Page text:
professors are looking for you to use particular "MAGIC" words or terms and just using them in
the rule will only give you partial credit. Repeat them again in your analysis. ALWAYS ARGUE
BOTH SIDES. The way to get proficient with this part of the essay is to take past exams. Then
compare your answer to the model answer. Time is your enemy so when you hit the 70 minute
mark STOP. Even if you are not through STOP. Take a deep breath, you now have at least your
"gentleman's C" and have passed this portion of the exam.

5. The However Rule

Start a paragraph with "However." For the next ten minutes, go back through the question. Cross
out every fact you have used. Have you used everything you highlighted? If not, why not? Have
you missed a conflict pair or an issue? Have you discussed everyone? There is at least one issue
hidden slightly deeper in the fact pattern. By slowing down and taking a few minutes to think
about the situation, it will come to you. Then quickly do your rule of law and a two or three
sentence "Here" discussion. You now have your B+ so stop and move on the next essay and
repeat steps one through five.

6. The What If Rule

You are now 160 minutes into the exam and have 20 minutes left. Pull out your 14/10 list and
cross out the issues and cases you have used in the exam. The professor will probably test you on
75% of the issues in the course. Your task in the next 20 minutes is to find the issues you have
missed. There is an A- issue and there is an A issue. FIND THEM. What if it's this instead of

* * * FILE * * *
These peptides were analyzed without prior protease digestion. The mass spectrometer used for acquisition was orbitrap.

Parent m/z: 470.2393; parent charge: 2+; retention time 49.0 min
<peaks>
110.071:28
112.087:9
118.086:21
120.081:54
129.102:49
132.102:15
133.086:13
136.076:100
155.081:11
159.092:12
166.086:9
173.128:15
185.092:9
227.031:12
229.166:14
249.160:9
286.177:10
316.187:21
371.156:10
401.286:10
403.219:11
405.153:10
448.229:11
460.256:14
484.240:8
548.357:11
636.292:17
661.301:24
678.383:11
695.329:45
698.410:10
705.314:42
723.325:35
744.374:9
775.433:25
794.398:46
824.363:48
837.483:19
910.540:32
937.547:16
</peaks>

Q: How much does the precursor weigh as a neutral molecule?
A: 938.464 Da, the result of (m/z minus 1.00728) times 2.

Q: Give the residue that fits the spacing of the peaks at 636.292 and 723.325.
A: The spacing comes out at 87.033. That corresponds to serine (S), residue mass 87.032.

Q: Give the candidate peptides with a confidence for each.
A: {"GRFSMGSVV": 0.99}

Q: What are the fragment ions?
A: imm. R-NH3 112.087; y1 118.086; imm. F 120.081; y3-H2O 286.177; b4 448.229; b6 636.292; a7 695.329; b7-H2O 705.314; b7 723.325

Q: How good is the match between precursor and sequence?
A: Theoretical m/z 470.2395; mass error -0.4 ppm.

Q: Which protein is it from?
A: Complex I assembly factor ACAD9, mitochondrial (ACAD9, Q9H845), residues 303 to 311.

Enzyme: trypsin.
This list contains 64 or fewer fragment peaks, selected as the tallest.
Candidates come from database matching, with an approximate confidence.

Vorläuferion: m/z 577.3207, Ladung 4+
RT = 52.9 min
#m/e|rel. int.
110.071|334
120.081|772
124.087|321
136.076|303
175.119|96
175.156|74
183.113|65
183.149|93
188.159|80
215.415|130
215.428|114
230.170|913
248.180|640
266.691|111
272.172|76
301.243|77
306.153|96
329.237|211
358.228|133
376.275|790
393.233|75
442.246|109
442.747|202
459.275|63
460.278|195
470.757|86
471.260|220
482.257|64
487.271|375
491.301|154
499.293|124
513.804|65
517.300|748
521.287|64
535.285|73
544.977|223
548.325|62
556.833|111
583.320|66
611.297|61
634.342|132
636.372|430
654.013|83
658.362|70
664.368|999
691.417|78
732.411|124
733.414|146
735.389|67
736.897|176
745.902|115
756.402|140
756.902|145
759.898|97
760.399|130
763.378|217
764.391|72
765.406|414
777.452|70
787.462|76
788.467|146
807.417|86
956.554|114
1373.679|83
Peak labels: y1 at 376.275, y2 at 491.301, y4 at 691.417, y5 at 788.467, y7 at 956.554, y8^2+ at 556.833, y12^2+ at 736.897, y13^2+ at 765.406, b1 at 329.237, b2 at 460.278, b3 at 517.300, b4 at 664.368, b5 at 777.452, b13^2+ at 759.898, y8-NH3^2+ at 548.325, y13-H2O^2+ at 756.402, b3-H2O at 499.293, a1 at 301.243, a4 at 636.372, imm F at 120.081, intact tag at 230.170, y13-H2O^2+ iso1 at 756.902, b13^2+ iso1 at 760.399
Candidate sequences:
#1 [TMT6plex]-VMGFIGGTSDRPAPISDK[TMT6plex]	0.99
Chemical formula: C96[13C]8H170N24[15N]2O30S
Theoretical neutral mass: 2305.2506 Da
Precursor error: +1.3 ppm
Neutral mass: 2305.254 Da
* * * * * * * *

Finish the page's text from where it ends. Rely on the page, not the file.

that? What if there is another rule of law that can be built on the base of your pyramid? What if
the professor is looking for one of the cases you haven't cited? If you are still stumped, put on
your Lawyer hat and start going through your cases. Assume the judge has just ruled against
your argument as a matter of law. Your pyramid has just come crashing down around your ears.
As an attorney, what are you going to do? The professor has left you clues in the facts so get out
your shovel and start digging.

7. The Therefore Rule
I have left out the conclusion on purpose. This is usually the least important part of your law
school essay answer and has the fewest points. If and only if you have time, you can put in a
conclusion. This was the hardest part for me. It is not the answer but how you present your case
that determines your grade.

What is the easiest way to get eggs? Memorize the rules of law and correctly repeat them on the
test. All this requires you to do is memorization. Where do you find concise statements of the
law? Start with recent cases in your state or look up recommended jury instructions for your
state. Find out if your state puts out past bar exam questions and answers. Look at model answers
from old exams. A number of schools put old exam banks online for public access. You can find
a list on the 1L law student page at A Day in the Life of a Law Student

Once you have your rules down, start practicing your analysis with various fact patterns.
Correctly stating the rules and spotting ALL the issues will only get you a C at best. How well
you can apply the facts is what will separate you from the rest of the class. DO NOT KEEP
GOING OVER AND OVER YOUR OUTLINE.

Start preparing early. If you wait until the end of classes, it will be too late. Do your own outline
and then start practicing hypos. There are certain issues that you know will be on the law school
essay exam. In contracts, someone is going to make an offer, in torts, someone is going to get
hurt and in criminal law, someone is going to be murdered. Be ready for the easy issues so you
can spend time digging for the hidden ones. Good luck and happy Easter.